Germany was a major target of the Soviet spies, especially after power was seized by the NSDAP party. The Red Orchestra was the name given by German intelligence to the Soviet spy networks operating in Europe during WWII. These networks had been set up in the 1920’s and had managed to infiltrate government departments and business circles of every country in Europe. Through their spying activity they kept Moscow informed of important events in Europe.Their means of communication was the radio and it was this means that led to their downfall. The German Radio Defence agency (Funkabwehr) was able to locate one of the sites used for radio transmissions in 1941 and by apprehending the cipher clerks and their cipher material they were able to read this traffic. By decoding messages they uncovered the names of many Rote Kapelle members and of course these were arrested, interrogated and more people were incriminated. By late 1942 the main networks in Western Europe were destroyed.
However after exposing and dismantling these networks the Germans took measures to continue their transmissions to Moscow, so that they could pass false information to the Soviets and also receive information on new spies sent to the West.
The unit tasked with dismantling the Rote Kapelle networks and handling the radio deception (funkspiel) was the Sonderkommando Rote Kapelle, headed in 1943-44 by Heinz Pannwitz.
Operations Eiffel and MarsIn the period 1943-44 the Sonderkommando Rote Kapelle/ Sonderkommando Pannwitz was based in Paris and handled the radio-games between captured Soviet agents and Moscow. The Germans had managed to capture the leaders of the organization Leopold Trepper (Grand Chef) and Anatoly Gurevich (Petit Chef).
After a short period in captivity Trepper managed to escape but Gurevich was used by the Germans to report disinformation to Moscow and convince them that their spy networks were operating normally.Radio messages were sent from Paris (operation Eiffel) and from Marseille (operation Mars).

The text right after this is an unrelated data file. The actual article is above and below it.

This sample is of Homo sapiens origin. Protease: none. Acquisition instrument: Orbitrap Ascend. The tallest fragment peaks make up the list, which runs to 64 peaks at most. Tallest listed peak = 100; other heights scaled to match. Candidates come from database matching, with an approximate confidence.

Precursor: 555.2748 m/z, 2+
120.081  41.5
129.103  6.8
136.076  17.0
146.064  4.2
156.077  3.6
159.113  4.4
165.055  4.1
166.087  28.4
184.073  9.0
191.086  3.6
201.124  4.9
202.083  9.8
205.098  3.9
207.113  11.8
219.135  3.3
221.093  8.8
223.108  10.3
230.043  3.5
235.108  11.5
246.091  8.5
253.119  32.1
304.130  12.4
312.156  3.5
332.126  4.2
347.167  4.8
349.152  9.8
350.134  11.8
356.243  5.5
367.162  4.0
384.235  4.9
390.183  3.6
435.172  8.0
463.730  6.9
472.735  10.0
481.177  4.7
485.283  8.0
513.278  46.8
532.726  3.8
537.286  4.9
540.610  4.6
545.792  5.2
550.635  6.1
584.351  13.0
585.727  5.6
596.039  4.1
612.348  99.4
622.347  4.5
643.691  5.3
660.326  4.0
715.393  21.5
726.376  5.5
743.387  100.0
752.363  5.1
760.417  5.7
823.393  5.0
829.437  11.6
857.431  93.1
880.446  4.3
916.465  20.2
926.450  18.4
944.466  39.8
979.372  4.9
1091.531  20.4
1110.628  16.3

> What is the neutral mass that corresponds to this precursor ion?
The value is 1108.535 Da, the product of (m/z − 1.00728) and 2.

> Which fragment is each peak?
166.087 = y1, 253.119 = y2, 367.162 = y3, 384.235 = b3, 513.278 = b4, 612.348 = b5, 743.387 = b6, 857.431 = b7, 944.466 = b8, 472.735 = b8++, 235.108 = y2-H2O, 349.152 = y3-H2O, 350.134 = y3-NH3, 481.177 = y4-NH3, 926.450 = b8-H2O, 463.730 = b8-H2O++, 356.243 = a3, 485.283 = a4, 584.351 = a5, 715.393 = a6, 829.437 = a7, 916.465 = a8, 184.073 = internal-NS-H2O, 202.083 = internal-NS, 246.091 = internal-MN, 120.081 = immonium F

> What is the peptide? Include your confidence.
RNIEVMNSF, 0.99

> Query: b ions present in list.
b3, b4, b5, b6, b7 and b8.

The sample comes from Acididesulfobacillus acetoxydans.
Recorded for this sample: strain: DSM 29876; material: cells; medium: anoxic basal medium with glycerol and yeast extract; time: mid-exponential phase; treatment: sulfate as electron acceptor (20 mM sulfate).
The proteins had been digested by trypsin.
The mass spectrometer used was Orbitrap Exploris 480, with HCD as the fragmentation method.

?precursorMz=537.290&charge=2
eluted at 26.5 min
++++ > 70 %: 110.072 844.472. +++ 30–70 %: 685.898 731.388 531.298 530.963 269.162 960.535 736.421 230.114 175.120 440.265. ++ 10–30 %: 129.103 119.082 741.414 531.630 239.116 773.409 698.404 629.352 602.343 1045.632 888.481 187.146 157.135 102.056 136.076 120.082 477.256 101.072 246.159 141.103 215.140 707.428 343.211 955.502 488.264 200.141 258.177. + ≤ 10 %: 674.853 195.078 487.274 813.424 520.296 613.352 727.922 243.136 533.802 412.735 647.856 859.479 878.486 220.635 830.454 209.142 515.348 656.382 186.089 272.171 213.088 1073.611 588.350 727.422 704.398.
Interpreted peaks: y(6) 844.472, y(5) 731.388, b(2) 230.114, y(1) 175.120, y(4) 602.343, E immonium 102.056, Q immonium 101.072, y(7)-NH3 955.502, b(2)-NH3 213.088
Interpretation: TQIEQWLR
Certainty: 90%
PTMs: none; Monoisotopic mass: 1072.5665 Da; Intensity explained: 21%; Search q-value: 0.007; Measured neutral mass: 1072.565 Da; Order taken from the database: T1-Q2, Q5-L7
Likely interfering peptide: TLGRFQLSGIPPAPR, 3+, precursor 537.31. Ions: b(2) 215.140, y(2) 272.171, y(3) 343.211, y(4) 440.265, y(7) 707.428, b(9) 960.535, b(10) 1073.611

The radio network of the French communist partyAnother success of the Sonderkommando Rote Kapelle concerned the undercover radio network of the French communist party. According to a recently declassified CIA report, written by Pannwitz, the French CP had prepared a network of undercover radio stations, ready to be used when the party leadership ordered it.
Using the cover of the Rote Kapelle, the resistance leader Paul Victor Legendre was persuaded to set up this radio network. The Germans managed to build up this organization and inserted their own men as radio operators. By operating this network they got a large number of daily espionage reports and were able to keep track of the resistance and stop acts of sabotage.
According to Pannwitz an added benefit of running this network was that during the Normandy campaign some of the radio stations continued to transmit information, this time on the strength and operations of the Allied forces.
Sources: CIA Report - PANNWITZ, HEINZ VOL. 2_0042, CSDIC/CMF/SD 80 - 'First Detailed Interrogation Report on LENTZ, Waldemar, and KURFESS, Hans'